Increasing tropospheric ozone levels over the past 150 years have led to a significant climate perturbation1; the prediction of future trends in tropospheric ozone will require a full understanding of both its precursor emissions and its destruction processes. A large proportion of tropospheric ozone loss occurs in the tropical marine boundary layer2,3 and is thought to be driven primarily by high ozone photolysis rates in the presence of high concentrations of water vapour. A further reduction in the tropospheric ozone burden through bromine and iodine emitted from open-ocean marine sources has been postulated by numerical models4,5,6,7, but thus far has not been verified by observations. Here we report eight months of spectroscopic measurements at the Cape Verde Observatory indicative of the ubiquitous daytime presence of bromine monoxide and iodine monoxide in the tropical marine boundary layer. A year-round data set of co-located in situ surface trace gas measurements made in conjunction with low-level aircraft observations shows that the mean daily observed ozone loss is 50 per cent greater than that simulated by a global chemistry model using a classical photochemistry scheme that excludes halogen chemistry. We perform box model calculations that indicate that the observed halogen concentrations induce the extra ozone loss required for the models to match observations. Our results show that halogen chemistry has a significant and extensive influence on photochemical ozone loss in the tropical Atlantic Ocean boundary layer. The omission of halogen sources and their chemistry in atmospheric models may lead to significant errors in calculations of global ozone budgets, tropospheric oxidizing capacity and methane oxidation rates, both historically and in the future.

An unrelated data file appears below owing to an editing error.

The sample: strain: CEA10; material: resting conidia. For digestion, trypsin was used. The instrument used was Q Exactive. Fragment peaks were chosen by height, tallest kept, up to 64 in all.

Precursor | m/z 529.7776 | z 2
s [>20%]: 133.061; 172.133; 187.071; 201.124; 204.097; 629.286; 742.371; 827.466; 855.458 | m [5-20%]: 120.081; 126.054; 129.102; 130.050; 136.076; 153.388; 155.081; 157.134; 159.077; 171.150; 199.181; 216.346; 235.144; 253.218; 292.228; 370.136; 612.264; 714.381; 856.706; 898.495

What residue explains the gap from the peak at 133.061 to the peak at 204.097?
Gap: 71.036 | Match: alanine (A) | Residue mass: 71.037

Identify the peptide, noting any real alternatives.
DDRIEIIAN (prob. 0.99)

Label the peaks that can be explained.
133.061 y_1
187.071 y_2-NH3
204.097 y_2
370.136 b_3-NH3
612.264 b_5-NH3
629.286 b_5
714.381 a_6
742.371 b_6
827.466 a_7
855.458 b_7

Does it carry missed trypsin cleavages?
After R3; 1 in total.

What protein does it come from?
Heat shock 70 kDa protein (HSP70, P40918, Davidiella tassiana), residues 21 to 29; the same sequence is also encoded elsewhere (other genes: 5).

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We thank pilots C. Joseph and D. Davies from the NERC Airborne Research and Support Facility, Oxford, for their assistance in obtaining the vertically resolved observations. We thank M. Heimann for provision of CH4 data from the Cape Verde Observatory and K. Furneaux and L. Whalley for provision of J(O1D) data. We acknowledge the UK NERC Surface Ocean Lower Atmosphere programme and the EU (Tropical Eastern North Atlantic Time Series Observatory) for funding. Finally, we thank D. Wallace, M. Heimann, J. Pimenta Lima and O. Melicio for their roles in setting up the Cape Verde Observatory, and G. McFiggans for conception of the Reactive Halogens in the Marine Boundary Layer Experiment, which contributed to this paper.

Author Contributions L.J.C, J.M.C.P, M.J.P. and A.C.L. conceived the experiment, and together with K.A.R., A.S.M., B.V.E.F., D.E.H., J.R.H., J.D.L, S.J.M, L.M., J.B.M., H.O. and A.S.-L. carried it out; L.J.C., M.J.E and K.A.R. carried out the data analysis; L.J.C., A.C.L, M.J.E and K.A.R. wrote the paper.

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  1. Department of Chemistry, University of York, Heslington, York YO10 5DD, UK

    • Katie A. Read
    • , Lucy J. Carpenter
    •  & Sarah J. Moller
  2. School of Chemistry, University of Leeds, Leeds, LS2 9JT, UK

    • Anoop S. Mahajan
    • , Dwayne E. Heard
    • , Hilke Oetjen
    • , Michael J. Pilling
    •  & John M. C. Plane
  3. School of Earth and the Environment (SEE), University of Leeds, LS2 9JT, UK

    • Mathew J. Evans
    •  & James B. McQuaid
  4. Instituto Nacional de Meteorologia Geofísica (INMG), Delegação de São Vicente, Monte, CP 15, Mindelo, Cape Verde

    • Bruno V. E. Faria
    •  & Luis Mendes
  5. National Centre for Atmospheric Science (NCAS), University of York, Heslington, York YO10 5DD, UK

    • James R. Hopkins
    • , James D. Lee
    •  & Alastair C. Lewis
  6. Earth and Space Science Division, Jet Propulsion Laboratory, California Institute of Technology, Pasadena, California 91109, USA

    • Alfonso Saiz-Lopez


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Corresponding authors

Correspondence to Lucy J. Carpenter or John M. C. Plane.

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    The file contains Supplementary Figures S1-S5 with Legends, Supplementary Methods, Supplementary Table 1 and additional references.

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